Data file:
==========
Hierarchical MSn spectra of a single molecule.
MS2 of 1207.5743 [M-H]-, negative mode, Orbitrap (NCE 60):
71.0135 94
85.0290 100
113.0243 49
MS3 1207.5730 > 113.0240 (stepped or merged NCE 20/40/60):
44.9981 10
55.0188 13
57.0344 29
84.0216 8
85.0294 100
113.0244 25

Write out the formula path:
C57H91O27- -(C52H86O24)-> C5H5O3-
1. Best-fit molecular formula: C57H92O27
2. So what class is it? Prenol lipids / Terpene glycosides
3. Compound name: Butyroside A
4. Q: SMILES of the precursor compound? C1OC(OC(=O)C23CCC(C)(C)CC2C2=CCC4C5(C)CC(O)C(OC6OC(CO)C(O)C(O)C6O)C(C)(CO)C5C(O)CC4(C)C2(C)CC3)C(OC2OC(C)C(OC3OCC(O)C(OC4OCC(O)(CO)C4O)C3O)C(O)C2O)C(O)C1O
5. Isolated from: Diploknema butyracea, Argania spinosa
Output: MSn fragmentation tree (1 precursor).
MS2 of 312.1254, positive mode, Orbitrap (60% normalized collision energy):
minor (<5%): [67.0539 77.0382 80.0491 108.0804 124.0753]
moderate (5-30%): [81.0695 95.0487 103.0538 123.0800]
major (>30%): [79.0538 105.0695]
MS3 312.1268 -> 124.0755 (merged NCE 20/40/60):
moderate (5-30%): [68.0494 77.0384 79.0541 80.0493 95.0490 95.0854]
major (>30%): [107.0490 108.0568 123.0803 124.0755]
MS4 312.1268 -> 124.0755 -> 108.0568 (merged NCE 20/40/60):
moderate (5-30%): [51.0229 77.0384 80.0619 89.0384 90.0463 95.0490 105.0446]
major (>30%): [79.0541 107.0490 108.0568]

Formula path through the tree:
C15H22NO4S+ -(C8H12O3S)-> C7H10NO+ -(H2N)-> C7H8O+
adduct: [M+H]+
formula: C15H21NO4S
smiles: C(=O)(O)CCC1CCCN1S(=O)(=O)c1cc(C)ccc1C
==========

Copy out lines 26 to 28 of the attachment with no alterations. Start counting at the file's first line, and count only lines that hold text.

moderate (5-30%): [68.0494 77.0384 79.0541 80.0493 95.0490 95.0854]
major (>30%): [107.0490 108.0568 123.0803 124.0755]
MS4 312.1268 -> 124.0755 -> 108.0568 (merged NCE 20/40/60):